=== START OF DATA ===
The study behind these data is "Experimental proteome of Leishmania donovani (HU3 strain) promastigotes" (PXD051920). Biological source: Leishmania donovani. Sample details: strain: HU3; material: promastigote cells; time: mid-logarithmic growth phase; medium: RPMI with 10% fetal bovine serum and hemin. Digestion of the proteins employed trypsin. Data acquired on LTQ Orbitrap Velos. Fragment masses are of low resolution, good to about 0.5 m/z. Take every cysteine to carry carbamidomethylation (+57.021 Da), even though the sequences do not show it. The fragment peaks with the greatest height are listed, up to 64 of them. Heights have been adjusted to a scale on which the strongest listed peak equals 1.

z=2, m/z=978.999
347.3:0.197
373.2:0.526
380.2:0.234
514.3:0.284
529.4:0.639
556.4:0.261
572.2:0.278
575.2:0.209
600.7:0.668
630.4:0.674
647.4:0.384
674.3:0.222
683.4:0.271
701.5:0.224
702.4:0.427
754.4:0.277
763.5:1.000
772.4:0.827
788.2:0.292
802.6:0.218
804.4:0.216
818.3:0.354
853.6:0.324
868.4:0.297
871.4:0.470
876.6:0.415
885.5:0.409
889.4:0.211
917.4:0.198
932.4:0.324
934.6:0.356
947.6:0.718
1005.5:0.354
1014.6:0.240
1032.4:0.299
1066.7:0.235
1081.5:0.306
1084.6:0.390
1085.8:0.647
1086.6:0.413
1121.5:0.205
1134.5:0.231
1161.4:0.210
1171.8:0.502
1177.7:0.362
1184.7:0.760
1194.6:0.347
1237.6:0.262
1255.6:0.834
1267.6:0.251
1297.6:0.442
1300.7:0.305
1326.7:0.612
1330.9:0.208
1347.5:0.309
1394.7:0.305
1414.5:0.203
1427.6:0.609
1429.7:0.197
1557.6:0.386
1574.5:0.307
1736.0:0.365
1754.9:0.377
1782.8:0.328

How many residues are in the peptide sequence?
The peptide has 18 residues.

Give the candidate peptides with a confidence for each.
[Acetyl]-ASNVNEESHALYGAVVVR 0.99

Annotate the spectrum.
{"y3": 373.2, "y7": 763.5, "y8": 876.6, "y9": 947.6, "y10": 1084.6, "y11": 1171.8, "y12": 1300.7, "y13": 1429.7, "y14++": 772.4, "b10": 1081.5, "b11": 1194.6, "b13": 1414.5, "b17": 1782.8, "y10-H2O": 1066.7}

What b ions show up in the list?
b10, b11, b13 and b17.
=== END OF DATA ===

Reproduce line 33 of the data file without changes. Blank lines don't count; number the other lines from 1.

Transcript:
934.6:0.356